Let’s get at it

By 
  • November 12, 2015

Justin Trudeau’s promise to bring 25,000 Syrian refugees to Canada by year end is implausible. Totally ridiculous. Absurd. So let’s roll up our sleeves and make it happen.

Canadians — all Canadians, not just governments and charities — have an opportunity in the weeks leading up to Christmas to quite literally change lives. This is one of those rare peacetime occasions when Canada can unite as a nation for a vital cause that speaks volumes about who we are as a people.

Naysayers grouse that it is logistically impossible to identify, screen, process, transport and house 25,000 men, women and children in less than two months. Sure it sounds nuts. Then again, few believed Canada could rescue 60,000 Vietnamese boat people over a matter of months in 1979. But it happened, and Canada became a better country because of it.

The new minister responsible for immigration and refugees, John McCallum, has put the government plan in motion by assembling a powerhouse cabinet committee backed by at least $100 million to expedite refugee resettlement. The committee will appeal to provincial and municipal leaders, as well as NGOs and others who can help achieve this “firm objective.” That’s all good.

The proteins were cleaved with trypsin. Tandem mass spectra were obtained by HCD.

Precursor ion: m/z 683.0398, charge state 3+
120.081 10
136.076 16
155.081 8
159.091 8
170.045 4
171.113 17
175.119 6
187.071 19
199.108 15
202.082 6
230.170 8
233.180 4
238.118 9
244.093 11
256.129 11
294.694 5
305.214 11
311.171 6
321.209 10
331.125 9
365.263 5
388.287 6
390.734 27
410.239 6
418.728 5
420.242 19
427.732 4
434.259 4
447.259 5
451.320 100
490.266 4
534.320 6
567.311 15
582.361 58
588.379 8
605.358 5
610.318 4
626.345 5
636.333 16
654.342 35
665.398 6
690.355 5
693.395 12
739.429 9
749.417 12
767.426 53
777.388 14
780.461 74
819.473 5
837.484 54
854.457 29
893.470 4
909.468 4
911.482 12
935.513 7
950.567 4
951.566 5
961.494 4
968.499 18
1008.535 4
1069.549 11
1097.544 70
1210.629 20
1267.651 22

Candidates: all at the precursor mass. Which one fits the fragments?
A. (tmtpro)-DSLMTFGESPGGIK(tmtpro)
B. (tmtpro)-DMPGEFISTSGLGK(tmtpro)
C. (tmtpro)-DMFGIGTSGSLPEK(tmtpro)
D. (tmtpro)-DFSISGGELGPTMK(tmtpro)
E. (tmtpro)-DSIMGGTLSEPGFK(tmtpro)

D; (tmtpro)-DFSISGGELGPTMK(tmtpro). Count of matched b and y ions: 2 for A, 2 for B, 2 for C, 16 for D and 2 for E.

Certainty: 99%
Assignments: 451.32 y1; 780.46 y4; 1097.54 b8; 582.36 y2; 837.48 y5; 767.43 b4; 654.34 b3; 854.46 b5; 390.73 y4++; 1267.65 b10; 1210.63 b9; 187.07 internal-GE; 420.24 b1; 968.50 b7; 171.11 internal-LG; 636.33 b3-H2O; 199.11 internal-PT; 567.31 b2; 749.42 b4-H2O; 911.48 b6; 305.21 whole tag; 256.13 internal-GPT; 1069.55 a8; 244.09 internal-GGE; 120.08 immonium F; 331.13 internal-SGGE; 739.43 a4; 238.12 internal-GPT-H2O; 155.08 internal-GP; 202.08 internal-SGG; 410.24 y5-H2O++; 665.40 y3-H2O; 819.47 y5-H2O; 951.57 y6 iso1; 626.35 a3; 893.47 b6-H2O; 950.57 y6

This should be our Christmas gift to the world, a safe home and fresh start to families decimated by war. It is a good match with the Project Hope project of the Archdiocese of Toronto that is raising $3 million to bring 100 refugee families to Canada, and a perfect launch into the Holy Year of Mercy to be christened Dec. 8 by Pope Francis.

Sceptics suggest it will take many months, not weeks, to clear a long list of logistical hurdles, including legitimate security concerns, that stand between Middle East refugee camps and Canadian safe havens. They claim a mass relocation is reckless and will fail. Maybe.

But they are wrong to suggest Canada should retreat from this deadline. People are suffering, winter is coming. There has already been too much foot dragging and paper shuffling. Plans are grand but action is better.

Besides, this initiative won’t be a failure if all 25,000 refugees aren’t here by the new year. But declaring a deadline with clear objectives is essential to mobilizing the resources to immediately launch this grand project. Griping about deadlines is wasted energy. What matters is rescuing these desperate people as fast as humanly possible, and that becomes more feasible if you lay a firm track with a clear finish line.
For that matter, the 25,000 target needn’t be cast in stone. That number was pulled from the thin air of an election campaign. If there is a national will to rescue 25,000, why not find the means and compassion to help even more?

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